Is black really black?
What happens when all the rainbow colors blend together?
We will be able to answer these questions after doing some science investigation.
In this experiment, we will use coffee filter to investigate color properties.
We will make a beautiful bouquet of flowers along the way, too!
It’s a combination of a coffee filter marker experiment and craft project.
- 7 coffee filters
- washable markers in black and in rainbow colors (Do not use permanent markers as they don't work. We tried!)
- 7 small cups
- On each coffee filter, draw and color a small circle in the middle. Use a different color on each filter.
- Fill each cup with water to 1 inch deep.
- Place a filter on each cup. Gently push the middle of the filter down into the cup until it touches the water.
- Let the filter stay dipped in the water and wait for 10-15 minutes.
- When the color has spread out for about an inch, bring the filters up and place them on the table to dry.
Coffee Filter Flowers
- When all the filters are dry, observe how each color is separated.
- Some colors are separated into several colors. Others are spread out but stay as a single color.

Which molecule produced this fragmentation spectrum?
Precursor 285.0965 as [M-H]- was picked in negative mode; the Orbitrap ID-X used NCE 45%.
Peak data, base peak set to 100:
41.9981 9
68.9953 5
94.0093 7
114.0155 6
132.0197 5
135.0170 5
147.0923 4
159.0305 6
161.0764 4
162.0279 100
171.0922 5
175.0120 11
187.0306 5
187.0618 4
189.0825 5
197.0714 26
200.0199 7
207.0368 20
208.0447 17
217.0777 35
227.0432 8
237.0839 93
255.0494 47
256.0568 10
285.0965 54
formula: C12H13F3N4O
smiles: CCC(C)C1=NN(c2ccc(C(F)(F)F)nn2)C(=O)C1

- To make coffee filter flowers, choose two filters with colors that will complement each other.
- For example, orange and yellow, blue and purple, etc.
- First, stack the two filters together and fold them in half.
- Fold in half two more times.
- Now, fold the two outer flaps outward onto themselves so that you have a zig-zag shape.
- Use a pipe cleaner to tightly tie the tip of the folded filters.
- Gently separate each layer and pull it outward to form a flower.
In the “black” coffee filter, you should be able to see the rainbow colors after the black ink is spread out.
Water is a solvent that rises through the paper fibers.
Since washable ink can dissolve in water (that is why it is washable), it starts to travel up the paper with the water.
There are several components inside the black ink.
The components travel at different speed depending on how polar the substance is.
The less polar the component, the less it bonds with the paper and therefore the farther it travels.
When these components are spread out, you can see that the black ink is actually composed of a rainbow of colors.
The same thing happens with other colors.
You will notice that the primary colors, i.e. red, blue and yellow, do not spread out into different colors, while others do.
For example, green will be separated into blue and yellow, orange into red and yellow, etc.